>>
•P
•H
-P
•d
CQ •a &
a
•H ß
O 4J
3 -p
o •d
CU

o
_H/ OJ
t~-
CM
c-
vo
KN
Ö Ö
5
EH
(1)
ft
Ü

t>3
gQ ft
XI
Lf\
OJ
-=J-
MD
• o• -* t-
OJ
•» o
CU

?H
& Clf a CU H cu
pi a fH u
•tf ft
•Ö fH o o ^—s
a cu
o <H =H OJ_
a <H
CQ CQ
Ö

+3 -P -P ir\ CQ
* CQ CQ CQ OJ CU .
< CU CU CU CQ "Ö
EH EH EH CM CO CU
* + O P
CQ < Ö CO •
^
"^-^_ CM ^ o
H OJ ro •tf IT\ Ol
(U t~ KA CU u
cS CU CU cu •H LT\ m A
H H H
?o ?O ^ a
-Ö rQ ,g •9 •rl Al CO o ß
0) CO CO CO TJ EH
•H EH EH EH ß « fi
<H £ O O
rA, r4 U 0) ?H
O CU o
H H H w. ^J^-. pti ,£! <*H
CU cu < <
•d II II
fH CU cu CU
O CU cu *-. *- •P
fe CQ CQ <ci < o
s
H OJ K>

0 CU CU

cu
CQ
a
o
CQ
co
o
8
H ü
-9
a o• a • •
EH a H OJ ir\

16
LTN -4
CJ NA
O UA
o •
• 0J

u~\ -4 O co o
o -4 H O H
o OJ C- NA o•
• • * •
OJ H -4 H

OA O 00 UA UA MD
H LT\ -4 NA O co
o OA VD O LTN MD &A

H NA H H NA
ö
CU UA H -4 t- H O OA
> CJ
o
OA LTN >- -4 co MD
CU UA CO CO OJ co t—
• a • • • • •
H OJ O H OJ

-p
UA
H t- t- MD o O
O NA Ö OJ t- UA -4 CDA MD
<4H CD o NA OJ t— O OJ MD
VD CJ
tQ fH H 0J O H OJ
CÖ a CD
o Pn
CQ •ri
P -p VD H OJ UA c- N- LTN NA
03 O •rl o O OJ NA UA OJ MD
0> CD Ö CÖ H
• O t— MD C0 D- UA
-P CO o •P • B * • • •
•H H H o H
?H -P PH
O Ö CJ 0)
<fH o 0) PH
•H co MD
CQ •P UA H
-P H OA
Ö Ö
•H •H o
a -P
CQ
•H
-P
CD •H .o MD
•H o H
SP
-p
PH
•P
CJ CO

a 2 CQ
•ö a> •H
CJ T3
PH MD O -4 ÜA NA MD
CD CJ UA NA MD C— H -4" 0J
-4- OJ t— O -4 MD O -4
PH CD
a0)
•H
• •
CQ H
•H
•P
CQ H d H

Ei cö P
O
-P
H ^
U O
Cü CD CD
P4 .0 H
-P -P
^ a
fn ?H MD
O O
<H •+H d

CQ CQ
*< 's" "ö
-P
CQ
•P
CQ CD
"cT
""--^ ^ ÜA 00 ITA
fO H OJ
CU
EH
CD
EH •<d OJ
H
1
CQ
•H
?o ¥o ?
o
?
o
-4 £ ^rH

rH H^
1
MD
O
_H

0)
H H
CU
OJ
<
0J _
<
OJ
<d
d OJ _
<
0) •§ •3 II
•H EH EH II CD II II II
4H Ö
•H * O * * *^ *-.
<! s < < < «J
5
H OJ NA H OJ NA
CU tu CD CU CD CD
M CQ CQ CQ CQ CQ
CÖ CÖ CÖ cö cö CÖ
O o O o o O


• -4 UA

s
17
CD
-P
0)

äft
Ö
0) H KN CO C- OJ LTN KN CO o OJ H
H H LTN CO -4" OJ H o\ CO t— >- r-; LTN
•d <L)
> O D— VO VO VO VO LfA LTN LTN LTN LTN LTN
o d) H H H H
ra H rH H H H H H
H
0 0)
3= KN M Ox VO OJ J- O -Jr CO H
o CO
LT\
OJ
H
-=± CO
OJ
VO
LTV
KN OJ rH H O ON CO
0) -=*•

O -=t KN KN KN NA KN KN KN KN OJ OJ
Ö
H
•sd) • 9 • «
pi •EHs o H H H H H H H H H rH H

ö 0>
ft OJ H ON O O KN O VO H ON
CO 0) KN
W LTN H £— LT\ KN KN OJ H H O O co
H O OJ H H H H H H H H H o
•d H H H H H H H H H H H
-p
-p
•H ?H
d>
-P •d 0)
ft o
ON
CO
ON
LT\
-H- LT\ CO
OJ
ON LTN
H
H CO LTN
SO
ON
tu •H
ON ON 0\ &N ON ON & SN CO
VQ H ON ON
-£0)
Ö
ft o
ft
0) X
Q)
&
JH
w O
<iH
Ö
-P
W OJ KN -=3- vo CO o OJ O
OJ
g 0)
-p
H H

•H H
£ KN
Ö
O VO O
•H
-P VO
o Pi fH OJ OJ
X> Ö o
•H O Al o
^ •H 0)
0) -P •H a
•H CO
•H
O
d> d) •H H
+
•p
CO
3 OJ ..

I o

18
UNCLASSIFIED
SECURITY CLASSIFICATION OP THIS PAGE (Whan Data Entered)
READ
REPORTi DOCUMENTATION
rccrure wuv-umcn i A nun PAGE
r«uc ~~T INSTRUCTIONS
BEFORE COMPLETING FORM
1. REPORT NUMBER 2. GOVT ACCESSION NO. 3. RECIPIENT'S CATALOG NUMBER

39
4. TITLE (and Subtitle) 5- TYPE OF REPORT ft PERIOD COVERED

THE ANDERSON-DARLING STATISTIC TECHNICAL REPORT


6. PERFORMING ORG. REPORT NUMBER

7. AUTHORS 9. CONTRACT OR GRANT NUMSERf«)

MICHAEL A. STEPHENS DAAG29-77-G-0031

9- PERFORM!»a 2SG.4NIZAT10N NAME AND ADDRESS 10. PROGRAM ELEMENT. PROJECT, TASK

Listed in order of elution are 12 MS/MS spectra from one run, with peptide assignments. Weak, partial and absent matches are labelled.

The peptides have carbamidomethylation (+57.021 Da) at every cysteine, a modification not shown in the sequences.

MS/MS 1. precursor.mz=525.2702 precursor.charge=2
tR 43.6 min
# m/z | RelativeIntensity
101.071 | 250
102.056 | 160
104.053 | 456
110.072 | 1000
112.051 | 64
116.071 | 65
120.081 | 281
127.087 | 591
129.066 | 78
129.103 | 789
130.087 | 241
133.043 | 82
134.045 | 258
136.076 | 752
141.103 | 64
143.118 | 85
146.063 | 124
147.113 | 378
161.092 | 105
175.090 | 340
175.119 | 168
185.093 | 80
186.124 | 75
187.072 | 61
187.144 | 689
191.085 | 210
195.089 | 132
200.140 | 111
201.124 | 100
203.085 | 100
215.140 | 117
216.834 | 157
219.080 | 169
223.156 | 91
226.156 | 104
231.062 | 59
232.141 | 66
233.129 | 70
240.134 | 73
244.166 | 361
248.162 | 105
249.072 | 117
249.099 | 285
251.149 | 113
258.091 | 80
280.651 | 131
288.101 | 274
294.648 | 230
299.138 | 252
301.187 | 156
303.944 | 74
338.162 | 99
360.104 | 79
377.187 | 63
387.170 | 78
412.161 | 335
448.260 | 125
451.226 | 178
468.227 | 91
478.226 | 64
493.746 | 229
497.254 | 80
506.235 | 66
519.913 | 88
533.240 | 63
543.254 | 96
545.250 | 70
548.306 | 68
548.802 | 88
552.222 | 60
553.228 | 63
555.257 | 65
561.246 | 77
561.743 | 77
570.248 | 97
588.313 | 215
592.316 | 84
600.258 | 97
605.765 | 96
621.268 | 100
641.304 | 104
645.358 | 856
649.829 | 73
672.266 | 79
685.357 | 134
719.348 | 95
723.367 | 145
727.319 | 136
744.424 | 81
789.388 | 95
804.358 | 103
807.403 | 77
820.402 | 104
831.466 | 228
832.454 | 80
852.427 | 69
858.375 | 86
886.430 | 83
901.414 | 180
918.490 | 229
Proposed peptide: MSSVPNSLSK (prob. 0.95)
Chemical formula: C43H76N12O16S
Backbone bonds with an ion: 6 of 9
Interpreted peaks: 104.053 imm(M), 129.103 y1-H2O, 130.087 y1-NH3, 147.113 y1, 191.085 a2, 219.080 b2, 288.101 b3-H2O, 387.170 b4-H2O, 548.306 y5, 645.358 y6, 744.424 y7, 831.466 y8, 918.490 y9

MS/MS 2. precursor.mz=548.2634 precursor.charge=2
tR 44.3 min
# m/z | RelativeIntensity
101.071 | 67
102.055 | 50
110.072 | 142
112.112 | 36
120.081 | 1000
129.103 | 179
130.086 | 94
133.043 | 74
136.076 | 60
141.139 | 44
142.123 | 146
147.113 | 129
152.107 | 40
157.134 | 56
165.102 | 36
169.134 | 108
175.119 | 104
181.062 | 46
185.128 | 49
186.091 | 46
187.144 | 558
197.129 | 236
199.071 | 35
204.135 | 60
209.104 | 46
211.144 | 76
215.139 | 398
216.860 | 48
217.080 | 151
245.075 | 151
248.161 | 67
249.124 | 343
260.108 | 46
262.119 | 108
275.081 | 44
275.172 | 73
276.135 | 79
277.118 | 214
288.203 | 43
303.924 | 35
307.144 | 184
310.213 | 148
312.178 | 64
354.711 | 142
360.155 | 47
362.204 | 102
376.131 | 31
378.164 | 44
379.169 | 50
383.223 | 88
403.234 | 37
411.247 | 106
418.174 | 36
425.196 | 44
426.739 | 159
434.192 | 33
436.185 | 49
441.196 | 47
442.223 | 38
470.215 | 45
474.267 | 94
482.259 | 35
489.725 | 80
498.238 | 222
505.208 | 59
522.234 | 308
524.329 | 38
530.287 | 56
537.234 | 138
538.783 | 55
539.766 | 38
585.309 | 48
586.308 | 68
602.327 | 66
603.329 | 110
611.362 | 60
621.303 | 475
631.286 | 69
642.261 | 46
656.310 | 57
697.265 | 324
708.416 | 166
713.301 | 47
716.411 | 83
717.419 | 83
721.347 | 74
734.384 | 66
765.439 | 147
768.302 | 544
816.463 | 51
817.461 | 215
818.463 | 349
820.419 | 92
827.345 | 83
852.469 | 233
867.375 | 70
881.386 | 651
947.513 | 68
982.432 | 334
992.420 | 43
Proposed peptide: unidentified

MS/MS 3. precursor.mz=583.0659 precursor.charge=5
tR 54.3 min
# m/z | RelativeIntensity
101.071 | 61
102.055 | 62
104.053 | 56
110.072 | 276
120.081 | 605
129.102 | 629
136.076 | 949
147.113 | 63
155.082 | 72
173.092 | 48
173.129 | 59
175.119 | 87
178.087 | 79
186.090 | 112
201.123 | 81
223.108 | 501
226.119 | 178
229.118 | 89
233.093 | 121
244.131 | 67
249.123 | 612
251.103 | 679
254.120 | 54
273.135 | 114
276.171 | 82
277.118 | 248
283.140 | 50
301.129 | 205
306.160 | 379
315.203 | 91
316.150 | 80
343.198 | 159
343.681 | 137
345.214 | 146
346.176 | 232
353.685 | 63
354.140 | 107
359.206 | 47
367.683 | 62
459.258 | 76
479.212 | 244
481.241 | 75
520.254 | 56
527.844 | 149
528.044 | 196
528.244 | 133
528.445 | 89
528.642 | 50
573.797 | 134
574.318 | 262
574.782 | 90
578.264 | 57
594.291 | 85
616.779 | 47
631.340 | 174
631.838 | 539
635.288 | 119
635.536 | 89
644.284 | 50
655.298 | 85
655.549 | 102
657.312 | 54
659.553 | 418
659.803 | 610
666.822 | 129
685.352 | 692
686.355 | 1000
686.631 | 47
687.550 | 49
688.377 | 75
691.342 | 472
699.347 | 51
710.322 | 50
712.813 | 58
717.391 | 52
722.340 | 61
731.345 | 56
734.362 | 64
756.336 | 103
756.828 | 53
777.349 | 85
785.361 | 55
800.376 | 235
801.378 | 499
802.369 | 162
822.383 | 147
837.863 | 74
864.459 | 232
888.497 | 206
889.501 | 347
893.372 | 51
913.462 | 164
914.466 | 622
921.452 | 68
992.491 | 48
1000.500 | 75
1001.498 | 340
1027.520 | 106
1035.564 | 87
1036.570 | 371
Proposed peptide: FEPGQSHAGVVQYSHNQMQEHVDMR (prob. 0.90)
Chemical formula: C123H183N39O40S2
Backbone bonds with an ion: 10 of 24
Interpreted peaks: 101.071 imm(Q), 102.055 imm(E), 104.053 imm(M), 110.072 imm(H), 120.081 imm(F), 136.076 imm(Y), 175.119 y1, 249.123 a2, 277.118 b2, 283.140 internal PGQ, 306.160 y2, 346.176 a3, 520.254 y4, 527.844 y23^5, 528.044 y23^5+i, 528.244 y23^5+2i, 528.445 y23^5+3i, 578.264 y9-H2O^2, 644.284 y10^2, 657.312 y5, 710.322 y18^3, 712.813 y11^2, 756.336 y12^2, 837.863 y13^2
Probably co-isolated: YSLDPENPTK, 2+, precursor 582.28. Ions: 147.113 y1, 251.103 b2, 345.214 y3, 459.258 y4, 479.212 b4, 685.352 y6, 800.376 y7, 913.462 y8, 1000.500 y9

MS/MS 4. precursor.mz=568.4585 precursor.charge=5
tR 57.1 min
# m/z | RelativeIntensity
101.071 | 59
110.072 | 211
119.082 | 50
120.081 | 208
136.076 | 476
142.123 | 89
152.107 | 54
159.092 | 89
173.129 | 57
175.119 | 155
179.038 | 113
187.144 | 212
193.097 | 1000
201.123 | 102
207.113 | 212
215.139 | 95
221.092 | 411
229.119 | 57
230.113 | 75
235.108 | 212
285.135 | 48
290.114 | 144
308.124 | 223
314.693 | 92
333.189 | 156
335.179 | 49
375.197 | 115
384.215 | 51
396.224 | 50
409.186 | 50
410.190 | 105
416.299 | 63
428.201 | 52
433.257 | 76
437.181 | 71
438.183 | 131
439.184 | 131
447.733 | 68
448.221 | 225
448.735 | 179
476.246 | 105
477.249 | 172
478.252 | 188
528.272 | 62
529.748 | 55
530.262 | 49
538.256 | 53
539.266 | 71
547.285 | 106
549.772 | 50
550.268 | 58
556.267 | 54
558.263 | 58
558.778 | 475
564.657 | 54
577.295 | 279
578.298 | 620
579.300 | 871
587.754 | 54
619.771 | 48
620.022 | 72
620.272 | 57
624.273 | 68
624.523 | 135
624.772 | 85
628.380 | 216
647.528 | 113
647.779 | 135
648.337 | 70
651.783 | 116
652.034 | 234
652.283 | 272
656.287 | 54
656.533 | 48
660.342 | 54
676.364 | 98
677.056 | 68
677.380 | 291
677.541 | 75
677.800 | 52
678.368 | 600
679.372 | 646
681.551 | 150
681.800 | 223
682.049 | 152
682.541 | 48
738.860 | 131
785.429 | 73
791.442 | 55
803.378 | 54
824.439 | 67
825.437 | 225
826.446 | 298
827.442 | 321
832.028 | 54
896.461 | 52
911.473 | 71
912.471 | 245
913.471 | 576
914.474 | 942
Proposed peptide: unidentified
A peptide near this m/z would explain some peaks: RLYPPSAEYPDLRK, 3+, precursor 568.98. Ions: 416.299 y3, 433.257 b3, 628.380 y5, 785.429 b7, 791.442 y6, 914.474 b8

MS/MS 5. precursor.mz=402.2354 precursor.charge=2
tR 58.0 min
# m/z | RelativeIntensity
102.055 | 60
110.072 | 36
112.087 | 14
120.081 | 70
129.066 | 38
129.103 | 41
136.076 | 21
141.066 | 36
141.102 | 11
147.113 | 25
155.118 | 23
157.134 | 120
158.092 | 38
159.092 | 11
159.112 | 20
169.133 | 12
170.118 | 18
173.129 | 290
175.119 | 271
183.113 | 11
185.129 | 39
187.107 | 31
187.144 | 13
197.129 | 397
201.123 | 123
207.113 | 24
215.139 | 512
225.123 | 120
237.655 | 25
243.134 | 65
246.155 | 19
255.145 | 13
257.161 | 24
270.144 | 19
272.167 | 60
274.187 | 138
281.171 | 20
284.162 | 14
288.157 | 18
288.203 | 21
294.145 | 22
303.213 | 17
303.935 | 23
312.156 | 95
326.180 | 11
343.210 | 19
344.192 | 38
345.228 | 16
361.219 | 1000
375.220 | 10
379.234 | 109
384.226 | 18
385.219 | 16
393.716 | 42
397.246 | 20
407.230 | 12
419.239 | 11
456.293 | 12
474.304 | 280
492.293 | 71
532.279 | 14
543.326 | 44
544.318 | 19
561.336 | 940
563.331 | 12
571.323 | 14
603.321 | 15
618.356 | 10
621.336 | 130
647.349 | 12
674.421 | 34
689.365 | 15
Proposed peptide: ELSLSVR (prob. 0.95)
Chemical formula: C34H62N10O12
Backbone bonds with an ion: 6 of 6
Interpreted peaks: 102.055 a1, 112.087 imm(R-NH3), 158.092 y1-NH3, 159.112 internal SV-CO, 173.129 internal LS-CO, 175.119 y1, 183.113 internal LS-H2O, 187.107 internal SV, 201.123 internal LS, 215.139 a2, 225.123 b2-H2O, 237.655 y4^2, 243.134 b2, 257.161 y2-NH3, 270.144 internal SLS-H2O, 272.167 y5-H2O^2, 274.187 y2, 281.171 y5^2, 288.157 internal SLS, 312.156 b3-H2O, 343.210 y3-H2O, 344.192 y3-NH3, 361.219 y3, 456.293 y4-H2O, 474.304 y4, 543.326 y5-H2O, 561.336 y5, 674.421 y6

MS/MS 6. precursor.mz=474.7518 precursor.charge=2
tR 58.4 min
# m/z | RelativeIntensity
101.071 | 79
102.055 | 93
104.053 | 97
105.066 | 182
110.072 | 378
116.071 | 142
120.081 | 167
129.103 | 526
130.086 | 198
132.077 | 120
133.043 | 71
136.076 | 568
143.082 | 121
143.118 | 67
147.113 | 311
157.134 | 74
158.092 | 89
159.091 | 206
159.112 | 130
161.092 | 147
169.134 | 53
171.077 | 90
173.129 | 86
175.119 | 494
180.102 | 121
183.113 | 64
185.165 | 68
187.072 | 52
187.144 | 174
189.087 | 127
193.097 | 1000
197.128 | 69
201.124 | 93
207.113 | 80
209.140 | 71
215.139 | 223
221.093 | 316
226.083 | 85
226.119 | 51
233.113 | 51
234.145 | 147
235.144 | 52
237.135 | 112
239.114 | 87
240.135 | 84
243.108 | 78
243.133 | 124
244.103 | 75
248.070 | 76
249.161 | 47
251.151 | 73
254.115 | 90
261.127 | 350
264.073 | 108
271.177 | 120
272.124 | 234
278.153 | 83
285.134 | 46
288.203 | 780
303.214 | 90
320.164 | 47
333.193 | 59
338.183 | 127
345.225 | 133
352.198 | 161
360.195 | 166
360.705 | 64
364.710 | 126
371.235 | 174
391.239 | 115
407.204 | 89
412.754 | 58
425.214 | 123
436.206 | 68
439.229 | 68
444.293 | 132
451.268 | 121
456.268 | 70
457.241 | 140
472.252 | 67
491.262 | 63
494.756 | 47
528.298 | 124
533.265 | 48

AREA 0. WORK UNIT NUMBERS
Department of Statistics P-IMJ:35_M
Stanford University
Stanford, CA 9!+3Q5
11. CONTROLLiNÜ omCZ NAME AND ADDRESS «2. REPORT DATE
U. S. Army Research Office OCTOBER 31, 1979
Post Office Box 12211 13. NUMBER OF PACES
Research Triansle Park. NC 2770Q 18
1*. MONITC??>-*G A-3SNCY NAME a AOORESSfi< dl tier eat tram Conteolllnt Otltce) IS. SECURITY CLASS, (ot thla report)

UNCLASSIFIED
IS«. OECLASSIFICATION/DOWNGRADING
SCHEDULE

16. DISTRI3U~Cf* STATEMENT fof OttrSepori)

APPROVED FOR PUBLIC RELEASE: DISTRIBUTION UNLIMITED.

17. 0ISTR13U~!0* STATEMENT (ot the abstract entered In Block 20, It dtlterent from Report)

18. SUPPLEMENTARY MOTES


The findings in this report are not to be construed as an official Department
of the Army position, unless so designated by other authorized documents.
This report partially supported under Office of Naval Research Contract
N0001^-76-C-Ol+75 (NR-0U2-267) and issued as Technical Report No. 278.
19. KEY WORDS (Ccntbxie on tarerae alia it neceeaary and Identity by block number)

Anderson-Darling Statistic, Tests of Fit,

Goodness-of-Fit.

20. ABSTRACT (Continue on reverse aide it naceeemry and identity by block number)

PLEASE SEE REVERSE SIDE

DD , JAN 73 1473 EDITION OF 1 NOV S5 IS OBSOLETE


S/N 0102- LF-054-660!
UNCLASSIFIED
SECURITY CLASSIFICATION OF THIS PAGE (Whan Data Bntarad)
UNCLASSIFIED
SECURITY CLASSIFICATION OF THIS PAGE (Whan Data Bntared)

THE ANDERSOBf-DABLIKG STATISTIC

BY

Michael A. Stephens

ABSTRACT

2
The Anderson-Darling statistic A is a goodness-of-fit statistic,

based on the empirical distribution function. Its asymptotic distribution

can be found for testing many important distributions -when unknown


2
parameters must be estimated from the data. Furthermore, A can be

easily adapted so that only the asymptotic points are needed for testing
2
purposes. A also is easy to calculate, and has overall good power
2
properties. The report gives a review of A and tables for testing

the following distributions — normal, exponential, gamma, extreme-value

and Weibull, and logisticj points are given also for testing any completely

specified continuous distribution.

#278/#.39

S/N 0102- LF-014-6601


UNCLASSIFIED
SECURITY CLASSIFICATION OF THIS PAGEfWften Data Enlerad)